B-241866, Jun 17, 1991, 91-1 CPD ***

B-241866: Jun 17, 1991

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In which GSA applied tariff rates that were lower than the rates in the carrier's government rate tender. GSA used lower charges for the same services set out in the carrier's Tariff 501 C. /1/ GSA's action was based on 41 C.F.R. The carrier objects to the application of the rates in Tariff 501-C because the tariff included a statement that the "rates and provisions named in this tariff will not apply on shipments moving on a U.S. Is that the tariff predicated charges on lineal-foot requirements. The GBL's are governed by 41 C.F.R. The point of the regulation is not application. Or that the rates for such transportation are set out in Tariff 501-C. The fact that the GBL's cited Tender 1060 as the rate authority for the shipments is not determinative.

B-241866, Jun 17, 1991, 91-1 CPD ***

PROCUREMENT - Payment/Discharge - Shipment - Tenders - Terms - Interpretation DIGEST: Where use of a carrier's tariff rates results in lower charges than those available in the carrier's government rate tender, the tariff rates set the upper limit of those chargeable since shipments made on a GBL may take a rate no higher than that chargeable had the shipment moved on commercial shipment forms.

Sammons Trucking:

Sammons Trucking requests our review of the General Services Administration's (GSA) audit action on two military unaccompanied baggage shipments, in which GSA applied tariff rates that were lower than the rates in the carrier's government rate tender. We sustain GSA's actions.

Sammons billed the government under its Tender 1060, but GSA used lower charges for the same services set out in the carrier's Tariff 501 C. /1/ GSA's action was based on 41 C.F.R. Sec. 101-41.302-3(c), which requires that a GBL shipment "take a rate no higher than that chargeable had the shipment been made on the uniform straight bill of lading, uniform express receipt, or any other form provided for commercial shipments."

The carrier objects to the application of the rates in Tariff 501-C because the tariff included a statement that the "rates and provisions named in this tariff will not apply on shipments moving on a U.S. Government Bill of Lading." In a related argument, Sammons disputes application of the referenced regulation on the basis that Sammons in fact had no authority to haul household goods commercially.

Another reason that Tariff 501-C should not apply, according to Sammons, is that the tariff predicated charges on lineal-foot requirements, which the Military Traffic Management Command (MTMC) had prohibited (because they often exceed actual weight-based charges) by a 1983 letter to the industry.

Finally, Sammons points out that the GBL's cite Tender 1060 as the applicable rate authority for the shipments.

We find no merit in Sammons' arguments.

According to their Terms and Conditions, the GBL's are governed by 41 C.F.R. Part 101-41; as indicated above, section 101-41.302-3(c) precludes a shipment rate higher than that "chargeable" if the shipment had been made on other than a GBL. Although the language of Tariff 501 C may preclude the actual application of its rates and terms to a GBL shipment, the point of the regulation is not application, but to set an upper limit on what the carrier may charge the government: no more than the carrier would charge anyone else for the same services. Thus, GSA properly compared the tender rates with the tariff ones in determining the amount due Sammons.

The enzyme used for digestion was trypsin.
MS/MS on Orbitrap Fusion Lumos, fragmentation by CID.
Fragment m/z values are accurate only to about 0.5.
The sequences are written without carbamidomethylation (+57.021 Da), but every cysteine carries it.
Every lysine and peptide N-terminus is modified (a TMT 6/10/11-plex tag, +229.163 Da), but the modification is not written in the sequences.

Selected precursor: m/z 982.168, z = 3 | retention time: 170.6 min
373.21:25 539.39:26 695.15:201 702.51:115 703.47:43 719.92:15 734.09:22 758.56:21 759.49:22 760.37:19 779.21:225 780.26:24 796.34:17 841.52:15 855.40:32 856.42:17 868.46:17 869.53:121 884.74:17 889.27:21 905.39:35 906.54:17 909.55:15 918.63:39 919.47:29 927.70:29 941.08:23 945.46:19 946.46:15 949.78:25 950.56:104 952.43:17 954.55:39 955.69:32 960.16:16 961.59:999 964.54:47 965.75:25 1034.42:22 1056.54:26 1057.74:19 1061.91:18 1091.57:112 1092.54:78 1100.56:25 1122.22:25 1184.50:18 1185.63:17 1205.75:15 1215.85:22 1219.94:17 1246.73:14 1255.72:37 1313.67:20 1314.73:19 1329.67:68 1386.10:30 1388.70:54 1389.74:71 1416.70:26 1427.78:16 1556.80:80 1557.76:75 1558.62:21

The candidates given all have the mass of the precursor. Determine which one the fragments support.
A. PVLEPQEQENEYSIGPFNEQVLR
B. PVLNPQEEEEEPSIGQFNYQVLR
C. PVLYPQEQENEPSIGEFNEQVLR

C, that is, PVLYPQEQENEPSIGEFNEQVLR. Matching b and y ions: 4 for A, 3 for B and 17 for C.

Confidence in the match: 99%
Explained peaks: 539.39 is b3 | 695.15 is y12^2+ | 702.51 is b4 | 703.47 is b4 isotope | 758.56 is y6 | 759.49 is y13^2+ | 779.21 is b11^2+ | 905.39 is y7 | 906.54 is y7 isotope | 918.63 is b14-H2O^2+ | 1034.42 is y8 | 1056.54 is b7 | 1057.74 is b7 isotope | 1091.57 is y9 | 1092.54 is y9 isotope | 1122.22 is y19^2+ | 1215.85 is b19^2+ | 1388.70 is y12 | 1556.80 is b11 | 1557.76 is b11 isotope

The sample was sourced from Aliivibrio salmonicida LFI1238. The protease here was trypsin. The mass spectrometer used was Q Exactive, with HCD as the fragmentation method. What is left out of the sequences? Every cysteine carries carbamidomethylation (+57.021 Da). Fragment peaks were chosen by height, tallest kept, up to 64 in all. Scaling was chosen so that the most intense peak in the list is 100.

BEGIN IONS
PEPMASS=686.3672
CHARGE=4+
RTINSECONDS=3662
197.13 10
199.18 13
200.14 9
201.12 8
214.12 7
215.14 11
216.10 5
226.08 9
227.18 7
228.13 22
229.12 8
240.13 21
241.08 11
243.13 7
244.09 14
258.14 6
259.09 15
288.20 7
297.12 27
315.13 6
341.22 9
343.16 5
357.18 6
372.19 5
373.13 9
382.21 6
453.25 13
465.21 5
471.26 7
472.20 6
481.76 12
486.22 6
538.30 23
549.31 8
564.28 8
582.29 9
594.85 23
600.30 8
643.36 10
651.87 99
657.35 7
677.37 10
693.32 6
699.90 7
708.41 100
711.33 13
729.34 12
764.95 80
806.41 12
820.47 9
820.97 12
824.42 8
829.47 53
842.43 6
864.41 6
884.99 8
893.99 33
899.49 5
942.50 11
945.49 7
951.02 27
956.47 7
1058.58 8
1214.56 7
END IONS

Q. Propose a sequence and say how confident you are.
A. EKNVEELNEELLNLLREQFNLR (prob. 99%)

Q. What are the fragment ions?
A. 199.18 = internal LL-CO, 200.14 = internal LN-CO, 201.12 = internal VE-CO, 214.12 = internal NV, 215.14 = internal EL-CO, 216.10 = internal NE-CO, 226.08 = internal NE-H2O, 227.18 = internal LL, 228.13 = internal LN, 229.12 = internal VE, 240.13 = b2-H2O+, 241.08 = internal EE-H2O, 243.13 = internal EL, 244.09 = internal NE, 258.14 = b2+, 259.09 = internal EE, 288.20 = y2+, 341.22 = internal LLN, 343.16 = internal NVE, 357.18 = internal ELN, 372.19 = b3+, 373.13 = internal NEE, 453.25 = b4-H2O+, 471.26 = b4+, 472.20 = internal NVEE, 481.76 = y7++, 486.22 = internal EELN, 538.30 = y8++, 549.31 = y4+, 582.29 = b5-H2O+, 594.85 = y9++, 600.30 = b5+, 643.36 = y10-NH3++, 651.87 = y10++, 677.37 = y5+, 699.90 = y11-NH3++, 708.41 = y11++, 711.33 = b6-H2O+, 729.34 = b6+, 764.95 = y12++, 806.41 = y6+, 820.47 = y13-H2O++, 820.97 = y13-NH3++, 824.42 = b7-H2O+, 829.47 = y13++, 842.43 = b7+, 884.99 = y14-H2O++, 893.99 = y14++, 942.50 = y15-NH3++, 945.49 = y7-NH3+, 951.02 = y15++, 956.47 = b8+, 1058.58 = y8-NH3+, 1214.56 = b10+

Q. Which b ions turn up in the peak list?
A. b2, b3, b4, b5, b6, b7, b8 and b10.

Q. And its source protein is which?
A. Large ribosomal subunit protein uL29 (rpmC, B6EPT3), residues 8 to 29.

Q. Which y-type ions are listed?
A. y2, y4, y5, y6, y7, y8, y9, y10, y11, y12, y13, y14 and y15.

Notwithstanding the carrier's allegation that it has no authority to haul household goods for commercial customers, GSA advises that Sammons' general commodity, commercial operating authority includes linehaul transportation of unaccompanied baggage. Also, MTMC, in commenting on the issue, notes that the carrier does not deny that it holds authority to transport military household goods and unaccompanied baggage, or that the rates for such transportation are set out in Tariff 501-C.

As to MTMC's 1983 letter prohibiting lineal-foot charges, both GSA and MTMC point out that the letter concerned only voluntary carrier tenders submitted to MTMC. It did not prevent a carrier from using lineal-foot charges in a public tariff filed with the Interstate Commerce Commission, so that the government, under 41 C.F.R. Sec. 101 41.302-3(c), can look to such charges where, as here, they lead to a shipment cost lower than that based on the tender.

Finally, the fact that the GBL's cited Tender 1060 as the rate authority for the shipments is not determinative. It is well-settled that the insertion of a tender number on a bill of lading is not conclusive as to the agreement and the government's obligations at law. See Starflight, Inc., 65 Comp.Gen. 84, 86 (1985); American Farm Lines, B-200939, May 29, 1981.

GSA's settlements are sustained.

/1/ Public rates and charges for surface transportation are filed with the Interstate Commerce Commission and published in tariff format. Additionally, a carrier voluntarily may offer the government free or reduced-rate services, using a tender format. See generally, Lockheed Propulsion Co., et al., 53 Comp.Gen. 977, 1009 (1974).